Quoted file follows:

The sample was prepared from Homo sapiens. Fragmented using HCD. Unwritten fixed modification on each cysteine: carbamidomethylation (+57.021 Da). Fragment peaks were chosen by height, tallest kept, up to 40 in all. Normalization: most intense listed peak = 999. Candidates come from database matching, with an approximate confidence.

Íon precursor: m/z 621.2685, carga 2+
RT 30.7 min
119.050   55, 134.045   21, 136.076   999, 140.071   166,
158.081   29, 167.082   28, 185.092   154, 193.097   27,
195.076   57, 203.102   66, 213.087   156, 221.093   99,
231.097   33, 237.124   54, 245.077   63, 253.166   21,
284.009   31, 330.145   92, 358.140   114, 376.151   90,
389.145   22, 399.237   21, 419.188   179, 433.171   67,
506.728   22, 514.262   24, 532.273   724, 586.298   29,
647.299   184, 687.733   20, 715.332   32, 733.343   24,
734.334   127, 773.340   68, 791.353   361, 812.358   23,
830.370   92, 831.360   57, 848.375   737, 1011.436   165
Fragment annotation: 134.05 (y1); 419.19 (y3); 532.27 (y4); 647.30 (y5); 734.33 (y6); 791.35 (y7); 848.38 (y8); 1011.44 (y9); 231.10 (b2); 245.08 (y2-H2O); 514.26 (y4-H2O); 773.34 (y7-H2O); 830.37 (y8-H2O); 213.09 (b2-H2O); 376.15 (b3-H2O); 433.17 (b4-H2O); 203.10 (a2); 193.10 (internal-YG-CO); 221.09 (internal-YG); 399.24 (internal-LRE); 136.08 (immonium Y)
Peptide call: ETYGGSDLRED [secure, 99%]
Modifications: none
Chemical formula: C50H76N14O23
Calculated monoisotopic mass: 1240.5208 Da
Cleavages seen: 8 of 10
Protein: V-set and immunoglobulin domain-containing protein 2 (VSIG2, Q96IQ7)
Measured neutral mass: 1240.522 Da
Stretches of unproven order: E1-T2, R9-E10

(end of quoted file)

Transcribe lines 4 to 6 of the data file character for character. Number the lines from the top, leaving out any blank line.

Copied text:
119.050   55, 134.045   21, 136.076   999, 140.071   166,
158.081   29, 167.082   28, 185.092   154, 193.097   27,
195.076   57, 203.102   66, 213.087   156, 221.093   99,